This early stop was due to the fact we knew that Kingswood jct. was just ahead of us and after turning on to the Stratford-on- Avon canal and facing 34 locks over the 14 mile decent to Stratford, not that we had any intention of doing it in one day.
The Stratford canal is interesting for a number of reasons one being the Barrel roofed lock cottages in the picture below. It is said they were built in this shape because the canal builders were used to the construction of tunnels and arched bridges and therefor found it easy to create this shape of roof, how true this is I no not but it sounds feasible.
In 1958 Warwickshire council tried to close this canal but over 6,000 objections saved the day and the National Trust took it over in 1960 and it re-opened in 1964.
In the picture below you can see the limited clearance of some bridges and in fact some were a
shade lower. In the picture below can you see the gap in the bridge, this gap is not an exclusive feature of the Stratford in fact it can be found on many parts of the canal system. The gap was used back in working boat days when boats were horse drawn. If you imagine the horse connected by a rope line to the boat walks along the towpath on the left and at this lock the towpath changes onto the right so the horse would walk over the bridge and the boatmen would let the rope drop through the gap so now rope and boat pass under the bridge and the horse pulls the boat into the lock. The horse has changed towpaths without having to un hitch from the boat.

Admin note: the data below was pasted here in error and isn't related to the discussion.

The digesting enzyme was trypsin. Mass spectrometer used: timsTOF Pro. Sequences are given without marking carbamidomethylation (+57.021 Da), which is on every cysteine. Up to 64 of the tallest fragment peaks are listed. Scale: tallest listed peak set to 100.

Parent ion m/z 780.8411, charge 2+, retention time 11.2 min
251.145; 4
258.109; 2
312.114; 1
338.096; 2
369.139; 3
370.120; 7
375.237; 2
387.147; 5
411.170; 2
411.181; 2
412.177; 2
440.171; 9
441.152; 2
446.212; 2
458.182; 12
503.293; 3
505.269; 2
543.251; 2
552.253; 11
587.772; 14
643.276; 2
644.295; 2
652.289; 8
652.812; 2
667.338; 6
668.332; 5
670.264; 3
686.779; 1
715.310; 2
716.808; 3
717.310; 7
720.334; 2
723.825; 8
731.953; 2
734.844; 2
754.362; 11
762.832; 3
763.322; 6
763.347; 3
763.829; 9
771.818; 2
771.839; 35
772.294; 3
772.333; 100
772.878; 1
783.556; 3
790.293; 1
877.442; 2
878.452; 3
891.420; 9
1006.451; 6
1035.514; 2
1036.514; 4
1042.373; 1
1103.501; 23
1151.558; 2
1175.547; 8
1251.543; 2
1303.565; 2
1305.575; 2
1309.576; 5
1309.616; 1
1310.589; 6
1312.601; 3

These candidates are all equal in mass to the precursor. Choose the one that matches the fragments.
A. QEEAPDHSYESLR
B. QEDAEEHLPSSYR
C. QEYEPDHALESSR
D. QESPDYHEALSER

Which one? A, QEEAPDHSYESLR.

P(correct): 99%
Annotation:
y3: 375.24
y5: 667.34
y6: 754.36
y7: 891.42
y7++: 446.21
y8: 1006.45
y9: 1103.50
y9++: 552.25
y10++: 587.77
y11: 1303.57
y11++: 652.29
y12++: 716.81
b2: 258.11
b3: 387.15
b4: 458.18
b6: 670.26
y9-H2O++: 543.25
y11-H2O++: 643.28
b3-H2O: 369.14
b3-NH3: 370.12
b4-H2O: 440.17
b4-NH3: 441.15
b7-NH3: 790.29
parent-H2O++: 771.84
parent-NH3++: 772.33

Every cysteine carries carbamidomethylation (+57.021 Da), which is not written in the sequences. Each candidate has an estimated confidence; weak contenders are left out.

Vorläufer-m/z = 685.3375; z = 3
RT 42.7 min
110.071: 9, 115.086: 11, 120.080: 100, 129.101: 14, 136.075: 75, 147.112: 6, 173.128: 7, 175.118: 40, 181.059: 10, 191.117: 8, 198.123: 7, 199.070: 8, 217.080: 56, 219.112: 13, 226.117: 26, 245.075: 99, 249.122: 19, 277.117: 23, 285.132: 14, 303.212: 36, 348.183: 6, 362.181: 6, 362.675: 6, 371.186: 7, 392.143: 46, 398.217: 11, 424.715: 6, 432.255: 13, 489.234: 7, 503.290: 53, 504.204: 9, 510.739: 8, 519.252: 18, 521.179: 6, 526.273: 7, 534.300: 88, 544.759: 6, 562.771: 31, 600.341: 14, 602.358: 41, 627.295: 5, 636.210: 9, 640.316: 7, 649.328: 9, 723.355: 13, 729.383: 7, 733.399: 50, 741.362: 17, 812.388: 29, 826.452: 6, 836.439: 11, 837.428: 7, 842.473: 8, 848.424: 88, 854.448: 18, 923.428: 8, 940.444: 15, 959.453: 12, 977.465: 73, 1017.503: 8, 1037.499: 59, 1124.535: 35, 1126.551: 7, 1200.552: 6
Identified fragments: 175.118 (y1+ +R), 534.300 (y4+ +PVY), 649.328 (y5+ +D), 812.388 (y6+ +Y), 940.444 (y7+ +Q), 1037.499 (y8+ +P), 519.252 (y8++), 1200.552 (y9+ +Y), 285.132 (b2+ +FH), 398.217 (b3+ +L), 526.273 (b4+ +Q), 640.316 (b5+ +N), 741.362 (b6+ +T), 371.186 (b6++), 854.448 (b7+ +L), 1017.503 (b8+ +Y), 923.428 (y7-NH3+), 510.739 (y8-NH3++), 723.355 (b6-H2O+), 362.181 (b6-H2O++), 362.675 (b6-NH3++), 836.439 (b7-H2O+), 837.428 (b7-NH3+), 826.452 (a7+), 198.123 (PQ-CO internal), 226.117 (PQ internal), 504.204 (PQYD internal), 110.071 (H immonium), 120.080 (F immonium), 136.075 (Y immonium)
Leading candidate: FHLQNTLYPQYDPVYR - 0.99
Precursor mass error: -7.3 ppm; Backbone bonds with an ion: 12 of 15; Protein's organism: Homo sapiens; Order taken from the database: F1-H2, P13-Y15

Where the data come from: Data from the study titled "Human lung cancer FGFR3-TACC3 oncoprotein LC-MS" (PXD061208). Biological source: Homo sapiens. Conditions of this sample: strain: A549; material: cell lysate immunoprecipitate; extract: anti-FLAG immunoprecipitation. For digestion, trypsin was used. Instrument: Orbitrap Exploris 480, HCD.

In the picture above you can see the bottom gate, and this also is a feature on this canal as usually the bottom exit would be 2 gates on a single lock.
Some gongoozling geese watch as I enter a lock.Another interesting feature on the Stratford canal are the Aqueducts or at least the towpath part. In the pictures above and below you can see the towpath is lower than the canal and in fact is level with the bottom of the iron Aqueduct trough.
Above St. Peters church at Wooten Wawen. A Saxon church of timber and thatch stood here in the 700`s and the present building was extended in Elizabethan times and inside can be seen the different constructions with one part having a wooden roof. Well worth a visit as there is a permanent exhibition inside to explain the history.
Next door to the church on the banks of the R. Alne is Wooten hall most of its occupation was by the Carrington family.
The Bulls Head pub below was built in the 1500`s.
Goodnight, still more locks tomorrow.